Entryism is not confined to far right organisations. As noted elsewhere, Leon Trotsky and his followers of the far left exploited the strategy as early as 1934 to expand their reach into other left wing political parties. In the 1980s, a Trotskyist group called Militant tried to infiltrate the British Labour Party to influence their policies. Nor is infiltration solely political. Organised crime organisations have been known to attempt infiltration against law enforcement, and it is common in fraud crimes. This is generally for personal benefit, while usage by political actors is to further their political, ideological or religious agenda.

A corrosive threat

Entryism receives less attention than the violent strategies and tactics that traditionally accompany extremist ideology. Nonetheless it is important to recognise the various strategies, violent and non-violent, that extremists use to advance their ideology. On the far right, these ideologies have exclusionary, authoritarian, and anti-democratic agendas: not only is democracy opposed, it is often targeted.

This strategy is clandestine, deceptive, and conspiratorially targeted at democracy and its institutions. It opposes the norms of liberal democratic culture, spanning from open discussions, free deliberation, and informed choice. By being inimical to democratic culture, it can subvert democracy, taking the power from the citizens and placing it in the hands of a self-selected elite. Entryism is therefore a means through which anti-democratic agendas can be realised.

It allows the far right to subvert mainstream political parties, divide and polarise the community, and turn people against one another. It has the capacity to disrupt or pervert the liberal democratic order, erode trust in democratic processes, and tarnish democratic institutions. Ideologically, the far right reject democratic concepts and value systems like the equality of citizens and representative democracy. At the least, this could result in the reduction of rights of citizens, racially biased immigration processes, and the normalisation of extreme right wing policies and positions in society at large.

Entryism must be taken seriously as a threat to democratic processes and institutions

Beyond politics, the infiltration of military and law enforcement institutions is a different threat. Instead it incurs risk in terms of accessing classified systems, leaking intelligence and private information, sharing training and security knowledge, intimidating targets, improving extremist capabilities, enabling unlawful conduct, and threats to public safety. In a case recently, a US Army soldier shared sensitive details about his unit to the Order of Nine Angles in an attempt to orchestrate an ambush. It therefore carries an immediate threat to life and the broader community.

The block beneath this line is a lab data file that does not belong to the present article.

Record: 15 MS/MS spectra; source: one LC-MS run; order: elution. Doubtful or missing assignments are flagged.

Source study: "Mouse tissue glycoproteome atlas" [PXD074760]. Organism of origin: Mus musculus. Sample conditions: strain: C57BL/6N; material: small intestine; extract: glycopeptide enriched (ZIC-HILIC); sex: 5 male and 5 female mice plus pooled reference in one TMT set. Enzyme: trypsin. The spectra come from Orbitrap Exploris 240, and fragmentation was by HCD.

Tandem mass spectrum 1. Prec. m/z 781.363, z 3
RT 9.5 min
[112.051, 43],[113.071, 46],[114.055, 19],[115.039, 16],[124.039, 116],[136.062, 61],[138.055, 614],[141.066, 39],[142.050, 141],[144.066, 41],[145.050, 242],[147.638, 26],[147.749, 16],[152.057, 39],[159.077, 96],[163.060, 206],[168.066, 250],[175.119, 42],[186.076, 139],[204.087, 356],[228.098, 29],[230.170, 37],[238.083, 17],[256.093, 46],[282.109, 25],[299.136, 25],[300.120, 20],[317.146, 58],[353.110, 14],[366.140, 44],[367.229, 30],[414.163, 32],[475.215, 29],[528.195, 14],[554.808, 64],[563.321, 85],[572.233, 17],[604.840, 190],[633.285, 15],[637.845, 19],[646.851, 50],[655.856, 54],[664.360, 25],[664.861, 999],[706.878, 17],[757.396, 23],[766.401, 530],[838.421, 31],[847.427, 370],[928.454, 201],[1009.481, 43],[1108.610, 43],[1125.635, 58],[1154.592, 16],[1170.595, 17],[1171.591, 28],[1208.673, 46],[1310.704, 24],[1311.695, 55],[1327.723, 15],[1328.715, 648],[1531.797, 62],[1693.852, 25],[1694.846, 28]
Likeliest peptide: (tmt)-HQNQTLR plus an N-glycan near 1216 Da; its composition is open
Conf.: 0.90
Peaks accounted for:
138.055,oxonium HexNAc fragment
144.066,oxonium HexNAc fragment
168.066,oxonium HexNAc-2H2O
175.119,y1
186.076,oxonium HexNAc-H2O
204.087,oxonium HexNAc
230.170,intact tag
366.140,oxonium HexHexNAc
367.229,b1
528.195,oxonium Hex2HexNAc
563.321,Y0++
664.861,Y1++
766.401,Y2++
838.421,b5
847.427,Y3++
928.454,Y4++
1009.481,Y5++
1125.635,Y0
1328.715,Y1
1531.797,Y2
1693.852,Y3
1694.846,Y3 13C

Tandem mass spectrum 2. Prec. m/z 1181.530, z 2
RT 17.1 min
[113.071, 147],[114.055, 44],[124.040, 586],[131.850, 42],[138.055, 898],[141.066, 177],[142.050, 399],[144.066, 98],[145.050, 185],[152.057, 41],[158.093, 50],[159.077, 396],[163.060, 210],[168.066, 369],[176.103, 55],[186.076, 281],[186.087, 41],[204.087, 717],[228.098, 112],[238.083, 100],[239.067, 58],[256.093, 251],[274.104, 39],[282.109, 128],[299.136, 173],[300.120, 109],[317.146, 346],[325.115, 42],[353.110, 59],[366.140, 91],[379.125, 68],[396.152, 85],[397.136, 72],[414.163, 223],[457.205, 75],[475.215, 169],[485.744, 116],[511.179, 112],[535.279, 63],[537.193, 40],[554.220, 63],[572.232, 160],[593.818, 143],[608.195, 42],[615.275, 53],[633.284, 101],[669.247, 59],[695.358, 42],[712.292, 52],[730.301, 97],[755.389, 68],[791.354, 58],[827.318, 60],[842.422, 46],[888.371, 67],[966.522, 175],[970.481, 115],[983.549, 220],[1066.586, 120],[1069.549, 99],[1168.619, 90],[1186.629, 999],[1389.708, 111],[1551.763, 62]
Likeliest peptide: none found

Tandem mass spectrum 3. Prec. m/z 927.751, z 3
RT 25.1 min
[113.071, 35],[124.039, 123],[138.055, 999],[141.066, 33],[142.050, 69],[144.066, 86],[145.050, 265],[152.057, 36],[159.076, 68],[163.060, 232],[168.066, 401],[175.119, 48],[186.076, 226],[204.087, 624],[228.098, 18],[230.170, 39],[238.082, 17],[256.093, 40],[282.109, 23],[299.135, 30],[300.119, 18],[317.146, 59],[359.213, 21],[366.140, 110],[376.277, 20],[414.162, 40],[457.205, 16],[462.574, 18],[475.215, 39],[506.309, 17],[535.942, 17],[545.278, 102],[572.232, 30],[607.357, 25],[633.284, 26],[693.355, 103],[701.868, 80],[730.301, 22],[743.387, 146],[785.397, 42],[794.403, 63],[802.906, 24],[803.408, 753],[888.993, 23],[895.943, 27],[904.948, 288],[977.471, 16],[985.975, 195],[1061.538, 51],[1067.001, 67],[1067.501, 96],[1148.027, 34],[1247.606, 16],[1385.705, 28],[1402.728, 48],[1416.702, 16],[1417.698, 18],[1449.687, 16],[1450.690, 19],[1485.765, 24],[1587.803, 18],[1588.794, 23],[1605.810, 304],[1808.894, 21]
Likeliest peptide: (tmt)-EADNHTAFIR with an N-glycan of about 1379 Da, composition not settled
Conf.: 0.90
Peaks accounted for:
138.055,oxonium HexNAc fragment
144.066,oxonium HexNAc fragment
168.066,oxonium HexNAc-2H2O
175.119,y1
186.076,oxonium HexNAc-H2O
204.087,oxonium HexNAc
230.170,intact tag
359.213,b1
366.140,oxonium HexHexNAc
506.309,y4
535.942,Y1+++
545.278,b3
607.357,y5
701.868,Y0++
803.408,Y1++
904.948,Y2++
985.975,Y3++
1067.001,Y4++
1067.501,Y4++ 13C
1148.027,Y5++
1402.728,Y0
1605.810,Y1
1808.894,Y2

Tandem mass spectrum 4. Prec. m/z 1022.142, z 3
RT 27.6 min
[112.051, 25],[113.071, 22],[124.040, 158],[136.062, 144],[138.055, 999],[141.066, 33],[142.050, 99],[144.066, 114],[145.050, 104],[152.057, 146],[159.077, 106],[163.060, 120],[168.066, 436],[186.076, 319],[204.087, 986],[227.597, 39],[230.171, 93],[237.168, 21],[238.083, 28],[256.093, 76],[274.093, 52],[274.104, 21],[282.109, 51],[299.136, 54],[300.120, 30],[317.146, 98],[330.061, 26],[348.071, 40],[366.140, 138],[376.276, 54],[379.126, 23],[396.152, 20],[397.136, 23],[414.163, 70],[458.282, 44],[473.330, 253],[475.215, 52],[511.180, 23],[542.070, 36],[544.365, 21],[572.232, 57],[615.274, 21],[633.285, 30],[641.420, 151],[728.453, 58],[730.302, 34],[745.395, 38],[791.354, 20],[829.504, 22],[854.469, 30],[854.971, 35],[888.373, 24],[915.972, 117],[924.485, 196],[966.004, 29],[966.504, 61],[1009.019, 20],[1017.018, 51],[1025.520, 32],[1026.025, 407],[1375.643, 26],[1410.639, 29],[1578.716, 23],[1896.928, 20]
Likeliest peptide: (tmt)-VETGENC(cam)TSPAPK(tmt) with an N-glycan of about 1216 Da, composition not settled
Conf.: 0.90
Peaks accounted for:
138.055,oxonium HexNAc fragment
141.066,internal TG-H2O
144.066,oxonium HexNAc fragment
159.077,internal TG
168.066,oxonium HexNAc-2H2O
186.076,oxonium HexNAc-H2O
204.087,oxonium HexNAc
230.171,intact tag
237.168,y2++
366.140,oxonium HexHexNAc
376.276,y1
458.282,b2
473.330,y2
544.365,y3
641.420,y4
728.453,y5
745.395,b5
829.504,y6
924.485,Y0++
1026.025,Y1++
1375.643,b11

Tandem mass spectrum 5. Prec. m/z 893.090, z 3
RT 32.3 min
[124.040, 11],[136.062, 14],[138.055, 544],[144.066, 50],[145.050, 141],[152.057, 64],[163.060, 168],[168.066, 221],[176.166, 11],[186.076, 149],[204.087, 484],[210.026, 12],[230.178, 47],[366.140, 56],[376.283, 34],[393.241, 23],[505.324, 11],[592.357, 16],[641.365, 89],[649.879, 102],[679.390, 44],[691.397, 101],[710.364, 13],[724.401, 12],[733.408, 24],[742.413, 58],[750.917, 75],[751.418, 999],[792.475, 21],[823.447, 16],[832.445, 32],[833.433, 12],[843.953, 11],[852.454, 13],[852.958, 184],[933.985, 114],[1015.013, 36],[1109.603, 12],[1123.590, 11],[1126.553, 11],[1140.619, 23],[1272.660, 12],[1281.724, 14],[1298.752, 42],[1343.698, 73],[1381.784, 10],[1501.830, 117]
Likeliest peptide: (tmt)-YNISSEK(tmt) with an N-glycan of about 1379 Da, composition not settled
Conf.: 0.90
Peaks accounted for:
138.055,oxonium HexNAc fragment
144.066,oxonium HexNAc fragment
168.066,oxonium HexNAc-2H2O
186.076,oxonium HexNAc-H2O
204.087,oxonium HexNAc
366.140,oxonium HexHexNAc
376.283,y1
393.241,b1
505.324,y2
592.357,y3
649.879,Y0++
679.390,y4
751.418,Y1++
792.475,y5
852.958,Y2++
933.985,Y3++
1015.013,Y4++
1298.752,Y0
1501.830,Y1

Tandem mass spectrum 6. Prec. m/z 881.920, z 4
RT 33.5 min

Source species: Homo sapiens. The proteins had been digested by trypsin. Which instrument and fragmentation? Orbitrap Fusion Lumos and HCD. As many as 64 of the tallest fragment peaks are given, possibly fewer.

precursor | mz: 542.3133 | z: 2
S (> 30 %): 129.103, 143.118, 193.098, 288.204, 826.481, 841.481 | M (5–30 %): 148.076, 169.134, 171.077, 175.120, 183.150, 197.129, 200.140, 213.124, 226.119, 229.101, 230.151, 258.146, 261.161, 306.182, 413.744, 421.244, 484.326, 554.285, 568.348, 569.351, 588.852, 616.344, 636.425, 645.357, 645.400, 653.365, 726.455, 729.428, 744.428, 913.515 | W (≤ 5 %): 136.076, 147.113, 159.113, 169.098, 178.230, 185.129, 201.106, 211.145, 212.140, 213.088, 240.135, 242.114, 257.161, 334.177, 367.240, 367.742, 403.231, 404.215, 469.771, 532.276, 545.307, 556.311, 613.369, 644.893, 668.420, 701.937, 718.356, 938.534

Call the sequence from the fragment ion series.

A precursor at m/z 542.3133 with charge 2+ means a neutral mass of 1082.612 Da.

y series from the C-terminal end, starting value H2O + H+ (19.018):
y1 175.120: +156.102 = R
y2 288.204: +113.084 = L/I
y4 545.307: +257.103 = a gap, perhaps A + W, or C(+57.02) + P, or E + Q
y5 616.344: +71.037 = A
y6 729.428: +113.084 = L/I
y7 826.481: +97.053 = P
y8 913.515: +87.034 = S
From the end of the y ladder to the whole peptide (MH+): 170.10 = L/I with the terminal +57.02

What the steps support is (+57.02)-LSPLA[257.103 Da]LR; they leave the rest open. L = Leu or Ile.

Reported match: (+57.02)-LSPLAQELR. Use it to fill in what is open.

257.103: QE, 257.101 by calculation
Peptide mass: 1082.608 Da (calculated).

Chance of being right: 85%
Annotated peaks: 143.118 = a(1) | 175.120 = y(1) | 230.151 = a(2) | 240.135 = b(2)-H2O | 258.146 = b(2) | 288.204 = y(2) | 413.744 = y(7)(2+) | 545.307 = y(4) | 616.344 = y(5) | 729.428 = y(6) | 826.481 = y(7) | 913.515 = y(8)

Addressing entryism

Disappointingly, there is little incentive to prevent entryism from being exploited. One member of the Lads Society who engaged in entryism was expelled, and two were suspended. Later, another twenty-two people were banned from the Young Nationals. To an entryist whose purpose was to subvert the party anyway, such punishment is hardly a deterrence. Successful entryists – who manage to fly under the radar - are rewarded by being able to shift the ideological topography of their target. Unsuccessful entryists, however, can still benefit from (largely negative) media attention. In the Australian case, therefore, the rewards currently far outweigh the risk of detection.

Entryism must be taken seriously as a threat to democratic processes and institutions. To do so, there is a need to:

  • Acknowledge that political ideologies hostile to democracy will not confine their activities to violence, but will use non-violent means to subvert and suborn the democratic order.
  • Identify potential vulnerabilities that entryists may exploit to gain entry to target institutions, and implement processes to identify entryists after access is gained.
  • De-incentivise and deter entryism of political organisations through reducing the risk/reward balance through hefty personal fines.

It is up to democratically elected governments to safeguard their processes and institutions to maintain the integrity of their own principles. It is not enough to simply ban entryists and rely on existing processes following their failure. Entryism – at least, in its far right guise - seeks to corrupt and subvert democratic order and institutions to serve their own agenda, and transfer power to their self-selected elite. For democracy’s sake, then, we must not overlook the non-violent strategies serving the hostile ideologies of the far right that ultimately further their agenda in mainstream institutions.